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Culture eats strategy for breakfast

28th July 2018
four people watching on white MacBook on top of glass-top table

Does your business spend more time thinking about its strategy or its culture? I’m fairly sure that in most cases, the focus is on strategy. The culture of the company is often forgotten about when it’s one of the key building blocks for success.

But, as the great Peter Drucker said, “Culture eats strategy for breakfast!”  A strategy cannot be implemented successfully if the culture of the business is not appropriate.

Too often culture is articulated as part of a vision or mission statement, but not something that is at the heart of the business being lived and breathed by all on a daily basis.

More than anyone else in the business the CEO must be obsessed with their business’ culture, to ensure that it permeates the whole organisation. A customer-centric culture has to come from the top, however the bottom up can support this if all of an organisation’s people are empowered to do the right thing for the customer.

To achieve this, the culture of the business must play a part in hiring decisions and induction programmes.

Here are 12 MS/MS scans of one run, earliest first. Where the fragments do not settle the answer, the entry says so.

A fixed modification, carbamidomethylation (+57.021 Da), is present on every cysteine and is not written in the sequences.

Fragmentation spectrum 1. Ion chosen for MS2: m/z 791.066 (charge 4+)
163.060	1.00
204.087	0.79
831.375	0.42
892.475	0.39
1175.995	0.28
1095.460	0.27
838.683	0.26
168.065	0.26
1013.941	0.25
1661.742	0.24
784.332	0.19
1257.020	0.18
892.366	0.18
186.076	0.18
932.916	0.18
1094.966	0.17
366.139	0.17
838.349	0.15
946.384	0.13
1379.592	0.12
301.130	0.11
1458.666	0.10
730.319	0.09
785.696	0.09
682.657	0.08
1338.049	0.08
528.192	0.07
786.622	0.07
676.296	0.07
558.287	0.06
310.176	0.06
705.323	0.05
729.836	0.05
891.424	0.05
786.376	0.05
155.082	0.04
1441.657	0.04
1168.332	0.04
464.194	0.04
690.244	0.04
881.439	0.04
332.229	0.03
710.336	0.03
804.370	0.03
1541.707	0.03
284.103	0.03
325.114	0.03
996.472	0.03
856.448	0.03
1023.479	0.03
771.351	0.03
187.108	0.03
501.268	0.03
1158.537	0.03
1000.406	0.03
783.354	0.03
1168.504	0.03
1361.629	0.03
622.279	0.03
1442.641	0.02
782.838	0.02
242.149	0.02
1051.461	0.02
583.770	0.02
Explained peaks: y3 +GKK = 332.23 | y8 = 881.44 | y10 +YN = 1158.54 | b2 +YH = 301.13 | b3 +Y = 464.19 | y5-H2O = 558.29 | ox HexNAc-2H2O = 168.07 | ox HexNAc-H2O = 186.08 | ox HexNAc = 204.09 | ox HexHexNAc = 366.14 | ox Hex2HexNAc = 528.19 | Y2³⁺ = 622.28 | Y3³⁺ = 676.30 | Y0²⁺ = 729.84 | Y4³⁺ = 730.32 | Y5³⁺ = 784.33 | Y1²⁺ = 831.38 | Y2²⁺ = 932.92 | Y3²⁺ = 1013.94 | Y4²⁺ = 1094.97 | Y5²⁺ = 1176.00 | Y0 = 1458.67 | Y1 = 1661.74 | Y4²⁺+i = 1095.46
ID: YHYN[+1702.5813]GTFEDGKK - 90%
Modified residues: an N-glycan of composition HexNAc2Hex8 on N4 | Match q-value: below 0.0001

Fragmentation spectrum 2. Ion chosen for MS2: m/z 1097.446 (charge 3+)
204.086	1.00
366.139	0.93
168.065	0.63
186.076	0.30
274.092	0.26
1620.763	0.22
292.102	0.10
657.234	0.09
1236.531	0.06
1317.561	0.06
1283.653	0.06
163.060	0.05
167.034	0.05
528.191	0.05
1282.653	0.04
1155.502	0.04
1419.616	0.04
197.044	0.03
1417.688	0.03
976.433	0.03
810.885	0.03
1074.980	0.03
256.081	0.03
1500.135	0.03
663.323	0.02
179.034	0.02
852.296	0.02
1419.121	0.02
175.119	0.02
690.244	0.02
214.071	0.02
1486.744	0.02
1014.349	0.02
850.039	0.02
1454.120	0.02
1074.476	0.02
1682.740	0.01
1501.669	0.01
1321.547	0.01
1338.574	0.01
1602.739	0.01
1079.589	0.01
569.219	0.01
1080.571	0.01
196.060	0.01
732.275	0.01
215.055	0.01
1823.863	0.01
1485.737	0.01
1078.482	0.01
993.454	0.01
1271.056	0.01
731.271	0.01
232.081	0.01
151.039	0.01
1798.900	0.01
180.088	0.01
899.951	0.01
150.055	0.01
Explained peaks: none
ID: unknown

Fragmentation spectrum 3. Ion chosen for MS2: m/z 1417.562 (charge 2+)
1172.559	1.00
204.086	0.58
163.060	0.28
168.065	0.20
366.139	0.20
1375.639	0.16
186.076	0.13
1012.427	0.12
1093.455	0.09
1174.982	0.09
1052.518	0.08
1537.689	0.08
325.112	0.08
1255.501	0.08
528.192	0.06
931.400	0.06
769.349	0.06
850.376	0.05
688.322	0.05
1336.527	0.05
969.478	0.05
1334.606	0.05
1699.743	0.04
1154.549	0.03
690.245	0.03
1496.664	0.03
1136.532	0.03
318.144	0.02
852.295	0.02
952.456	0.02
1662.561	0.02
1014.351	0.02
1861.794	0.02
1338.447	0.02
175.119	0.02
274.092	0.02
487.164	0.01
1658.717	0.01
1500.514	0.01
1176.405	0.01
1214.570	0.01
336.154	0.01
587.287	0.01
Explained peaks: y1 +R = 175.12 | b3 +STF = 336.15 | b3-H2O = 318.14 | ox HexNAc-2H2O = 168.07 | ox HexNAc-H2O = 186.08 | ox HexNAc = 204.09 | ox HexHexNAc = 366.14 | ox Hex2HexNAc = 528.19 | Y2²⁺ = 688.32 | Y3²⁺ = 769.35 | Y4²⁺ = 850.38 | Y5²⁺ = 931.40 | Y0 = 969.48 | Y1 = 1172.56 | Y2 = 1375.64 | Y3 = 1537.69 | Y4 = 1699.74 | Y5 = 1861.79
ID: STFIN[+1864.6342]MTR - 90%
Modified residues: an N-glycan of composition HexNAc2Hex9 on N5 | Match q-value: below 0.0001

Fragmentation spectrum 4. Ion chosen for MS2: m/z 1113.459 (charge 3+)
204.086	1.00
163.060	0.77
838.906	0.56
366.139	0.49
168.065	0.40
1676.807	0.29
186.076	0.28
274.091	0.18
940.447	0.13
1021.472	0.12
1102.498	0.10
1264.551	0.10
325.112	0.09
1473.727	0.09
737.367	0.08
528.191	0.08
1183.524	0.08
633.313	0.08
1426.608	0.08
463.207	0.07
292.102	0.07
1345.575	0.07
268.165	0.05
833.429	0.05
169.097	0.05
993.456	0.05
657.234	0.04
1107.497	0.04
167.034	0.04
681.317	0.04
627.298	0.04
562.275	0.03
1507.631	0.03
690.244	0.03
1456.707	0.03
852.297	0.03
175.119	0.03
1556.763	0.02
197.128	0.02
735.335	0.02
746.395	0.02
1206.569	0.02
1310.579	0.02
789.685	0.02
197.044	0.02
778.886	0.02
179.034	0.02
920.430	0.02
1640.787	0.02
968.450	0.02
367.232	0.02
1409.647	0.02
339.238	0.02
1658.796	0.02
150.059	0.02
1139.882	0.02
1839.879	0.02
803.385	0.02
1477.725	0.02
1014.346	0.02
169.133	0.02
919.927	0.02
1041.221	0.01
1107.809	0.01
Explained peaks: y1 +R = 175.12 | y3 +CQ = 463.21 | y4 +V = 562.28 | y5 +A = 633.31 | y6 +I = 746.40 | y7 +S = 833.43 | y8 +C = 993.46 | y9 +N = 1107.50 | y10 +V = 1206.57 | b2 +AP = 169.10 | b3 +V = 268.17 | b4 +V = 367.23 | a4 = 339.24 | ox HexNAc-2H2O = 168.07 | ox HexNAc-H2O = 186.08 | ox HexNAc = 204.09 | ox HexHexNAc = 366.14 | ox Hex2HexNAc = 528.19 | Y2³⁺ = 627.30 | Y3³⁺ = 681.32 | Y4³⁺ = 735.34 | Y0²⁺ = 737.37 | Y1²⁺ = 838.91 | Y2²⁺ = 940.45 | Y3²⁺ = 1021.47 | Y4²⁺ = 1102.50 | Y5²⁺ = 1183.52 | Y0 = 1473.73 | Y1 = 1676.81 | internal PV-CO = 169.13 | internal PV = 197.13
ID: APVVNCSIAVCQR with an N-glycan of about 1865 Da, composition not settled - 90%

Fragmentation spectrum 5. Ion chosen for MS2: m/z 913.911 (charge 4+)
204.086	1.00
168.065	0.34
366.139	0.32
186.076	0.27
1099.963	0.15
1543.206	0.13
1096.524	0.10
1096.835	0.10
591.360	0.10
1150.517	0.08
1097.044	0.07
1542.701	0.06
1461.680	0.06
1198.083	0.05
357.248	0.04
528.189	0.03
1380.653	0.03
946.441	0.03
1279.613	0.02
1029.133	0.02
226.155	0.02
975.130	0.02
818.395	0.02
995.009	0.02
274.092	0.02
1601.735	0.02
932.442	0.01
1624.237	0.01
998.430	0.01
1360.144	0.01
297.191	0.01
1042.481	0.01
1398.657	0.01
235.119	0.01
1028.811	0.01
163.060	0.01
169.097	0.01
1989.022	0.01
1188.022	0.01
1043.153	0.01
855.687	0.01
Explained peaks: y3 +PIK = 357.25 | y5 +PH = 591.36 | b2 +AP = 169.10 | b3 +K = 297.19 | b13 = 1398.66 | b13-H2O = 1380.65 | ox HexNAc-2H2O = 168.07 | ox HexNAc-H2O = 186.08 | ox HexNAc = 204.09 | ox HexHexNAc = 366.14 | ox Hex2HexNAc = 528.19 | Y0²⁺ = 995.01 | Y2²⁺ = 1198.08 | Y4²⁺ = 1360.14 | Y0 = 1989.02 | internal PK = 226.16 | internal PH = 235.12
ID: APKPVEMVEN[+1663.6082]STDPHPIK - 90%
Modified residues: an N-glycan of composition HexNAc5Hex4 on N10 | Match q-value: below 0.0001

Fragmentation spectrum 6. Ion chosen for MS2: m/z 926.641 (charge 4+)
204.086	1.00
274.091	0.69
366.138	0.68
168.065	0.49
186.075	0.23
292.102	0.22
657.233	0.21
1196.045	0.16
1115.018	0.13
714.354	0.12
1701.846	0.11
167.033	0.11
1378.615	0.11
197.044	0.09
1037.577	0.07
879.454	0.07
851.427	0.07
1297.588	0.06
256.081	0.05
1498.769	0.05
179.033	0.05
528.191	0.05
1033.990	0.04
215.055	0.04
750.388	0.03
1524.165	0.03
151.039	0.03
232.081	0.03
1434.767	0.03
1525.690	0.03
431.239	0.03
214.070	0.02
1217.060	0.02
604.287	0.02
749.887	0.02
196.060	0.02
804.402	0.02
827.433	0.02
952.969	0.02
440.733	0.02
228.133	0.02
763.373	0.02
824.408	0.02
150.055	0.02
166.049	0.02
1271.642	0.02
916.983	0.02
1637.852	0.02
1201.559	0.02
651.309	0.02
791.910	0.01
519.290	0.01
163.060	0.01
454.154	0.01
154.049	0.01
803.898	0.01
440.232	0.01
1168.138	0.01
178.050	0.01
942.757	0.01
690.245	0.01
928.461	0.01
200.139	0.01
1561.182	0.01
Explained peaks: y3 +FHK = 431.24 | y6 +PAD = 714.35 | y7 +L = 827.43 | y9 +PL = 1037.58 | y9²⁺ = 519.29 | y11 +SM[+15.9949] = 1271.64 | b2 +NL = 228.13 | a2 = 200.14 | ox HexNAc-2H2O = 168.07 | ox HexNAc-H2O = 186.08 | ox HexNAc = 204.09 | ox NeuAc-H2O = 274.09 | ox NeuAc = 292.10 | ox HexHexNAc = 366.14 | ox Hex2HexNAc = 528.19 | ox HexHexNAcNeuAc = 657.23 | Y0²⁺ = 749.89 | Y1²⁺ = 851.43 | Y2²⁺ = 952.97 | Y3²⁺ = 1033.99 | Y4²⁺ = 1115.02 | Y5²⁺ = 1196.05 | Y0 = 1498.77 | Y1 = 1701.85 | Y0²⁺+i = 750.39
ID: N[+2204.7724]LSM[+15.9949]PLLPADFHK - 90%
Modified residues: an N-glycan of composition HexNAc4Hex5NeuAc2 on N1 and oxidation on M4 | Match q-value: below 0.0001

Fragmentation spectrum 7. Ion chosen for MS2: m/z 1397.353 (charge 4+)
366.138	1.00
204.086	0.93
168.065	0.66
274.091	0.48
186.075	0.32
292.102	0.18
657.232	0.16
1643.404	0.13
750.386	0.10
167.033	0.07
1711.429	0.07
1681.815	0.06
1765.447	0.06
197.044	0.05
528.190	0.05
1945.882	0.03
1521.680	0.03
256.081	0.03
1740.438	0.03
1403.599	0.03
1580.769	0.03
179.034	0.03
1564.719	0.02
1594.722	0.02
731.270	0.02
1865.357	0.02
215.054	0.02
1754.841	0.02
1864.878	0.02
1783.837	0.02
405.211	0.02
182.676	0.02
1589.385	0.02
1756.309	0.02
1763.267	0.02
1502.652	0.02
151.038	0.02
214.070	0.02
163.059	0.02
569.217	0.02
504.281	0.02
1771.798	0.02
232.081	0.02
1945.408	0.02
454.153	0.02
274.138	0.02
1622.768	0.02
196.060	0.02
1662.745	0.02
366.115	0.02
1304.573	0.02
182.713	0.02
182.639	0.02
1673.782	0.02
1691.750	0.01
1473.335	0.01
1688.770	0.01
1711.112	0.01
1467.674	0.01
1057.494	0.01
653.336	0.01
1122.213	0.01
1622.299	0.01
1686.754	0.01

Earlier this year I had the privilege of meeting Jack Mitchell. His family run a fantastic fashion retail business – Richards – a high-end fashion retailer in Greenwich, Connecticut, with stores across the US (including the Mitchells and Mario’s fascias). It’s the epitome of a truly customer-centric business with a business culture to match.

At Richards the staff – some of whom have been with them for decades – know most, if not all, of their customers by name. Jack is the son of the founder and has himself written a book about ‘hugging your customer’; a metaphor for being customer centric. This tells you all you need to know about the culture.

To have a business as customer focused as Jack’s you might find it more effective to adopt an approach of recruiting for attitude and training for skills. AO.com, the pureplay retailer of household appliances, has a focus on hiring people who are both humble and ambitious. Both are key components of its culture.

Big data, small data, whatever-you-want-to-call-it-data, we have more of it than we ever had before. However, data is not insight, and therefore we need to ensure we instil a culture of wanting to understand what the data is telling us, and the actions required to improve performance.

We need to measure KPIs that truly inform us of how our customers see us and our levels of service. It is that constant measuring of net promoter scores, sentiment analysis, ratings and reviews and other customer feedback measures that will inform us how our culture needs to have a customer-centric purpose to it and to everything we do as a business.

Most of us have worked for businesses that penalise failure, the antithesis of a test-and-learn culture or are rife with politics. Neither allows everyone in the business to pull in the same direction.

Wikipedia’s definition of organisational culture is that it encompasses values and behaviours that “contribute to the unique social and psychological environment of an organisation”.

Beware allowing values and behaviours that don’t support the increasing requirement to put the customer at the heart of everything you do.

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